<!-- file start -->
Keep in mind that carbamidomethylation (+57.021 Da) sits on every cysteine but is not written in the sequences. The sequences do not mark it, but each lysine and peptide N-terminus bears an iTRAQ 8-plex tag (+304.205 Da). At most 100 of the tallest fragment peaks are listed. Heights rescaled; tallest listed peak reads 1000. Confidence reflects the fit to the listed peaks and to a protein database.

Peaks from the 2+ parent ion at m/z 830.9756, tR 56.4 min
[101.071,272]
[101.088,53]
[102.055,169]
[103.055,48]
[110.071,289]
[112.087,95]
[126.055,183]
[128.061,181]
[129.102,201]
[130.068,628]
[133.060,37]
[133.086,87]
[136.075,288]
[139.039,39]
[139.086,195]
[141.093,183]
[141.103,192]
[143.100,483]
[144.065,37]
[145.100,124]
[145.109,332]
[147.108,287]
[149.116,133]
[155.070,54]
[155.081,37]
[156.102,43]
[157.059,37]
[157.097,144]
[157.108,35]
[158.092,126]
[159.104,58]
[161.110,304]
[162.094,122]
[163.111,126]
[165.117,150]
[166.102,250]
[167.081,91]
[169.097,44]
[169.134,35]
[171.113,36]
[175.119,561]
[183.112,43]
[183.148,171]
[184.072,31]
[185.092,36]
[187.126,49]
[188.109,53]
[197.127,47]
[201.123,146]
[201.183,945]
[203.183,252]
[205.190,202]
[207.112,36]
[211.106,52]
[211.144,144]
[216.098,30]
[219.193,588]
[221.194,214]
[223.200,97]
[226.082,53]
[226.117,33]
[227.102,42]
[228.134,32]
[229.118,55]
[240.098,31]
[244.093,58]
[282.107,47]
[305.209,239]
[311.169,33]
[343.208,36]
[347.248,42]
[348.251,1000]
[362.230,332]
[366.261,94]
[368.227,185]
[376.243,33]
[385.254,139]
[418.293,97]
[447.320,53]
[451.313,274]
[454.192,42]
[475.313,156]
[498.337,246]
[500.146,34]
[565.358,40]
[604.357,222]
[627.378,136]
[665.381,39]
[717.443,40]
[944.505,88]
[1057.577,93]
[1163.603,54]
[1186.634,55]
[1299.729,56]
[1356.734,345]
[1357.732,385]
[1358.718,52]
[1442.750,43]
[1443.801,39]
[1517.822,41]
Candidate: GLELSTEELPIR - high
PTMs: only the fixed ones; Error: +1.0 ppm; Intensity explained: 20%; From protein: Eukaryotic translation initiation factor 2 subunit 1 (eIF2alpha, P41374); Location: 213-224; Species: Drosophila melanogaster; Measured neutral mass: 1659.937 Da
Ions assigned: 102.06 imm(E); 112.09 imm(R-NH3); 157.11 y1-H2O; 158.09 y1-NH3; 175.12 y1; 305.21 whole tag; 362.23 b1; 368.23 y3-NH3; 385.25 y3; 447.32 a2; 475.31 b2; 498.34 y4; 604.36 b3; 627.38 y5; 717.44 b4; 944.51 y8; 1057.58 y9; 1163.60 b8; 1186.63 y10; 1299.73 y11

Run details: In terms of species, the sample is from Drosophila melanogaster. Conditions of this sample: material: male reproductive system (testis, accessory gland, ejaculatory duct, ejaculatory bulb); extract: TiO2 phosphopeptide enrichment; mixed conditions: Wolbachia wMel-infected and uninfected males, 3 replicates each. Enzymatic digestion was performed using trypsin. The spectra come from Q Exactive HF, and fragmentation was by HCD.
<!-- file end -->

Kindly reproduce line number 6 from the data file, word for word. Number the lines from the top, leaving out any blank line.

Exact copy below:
[103.055,48]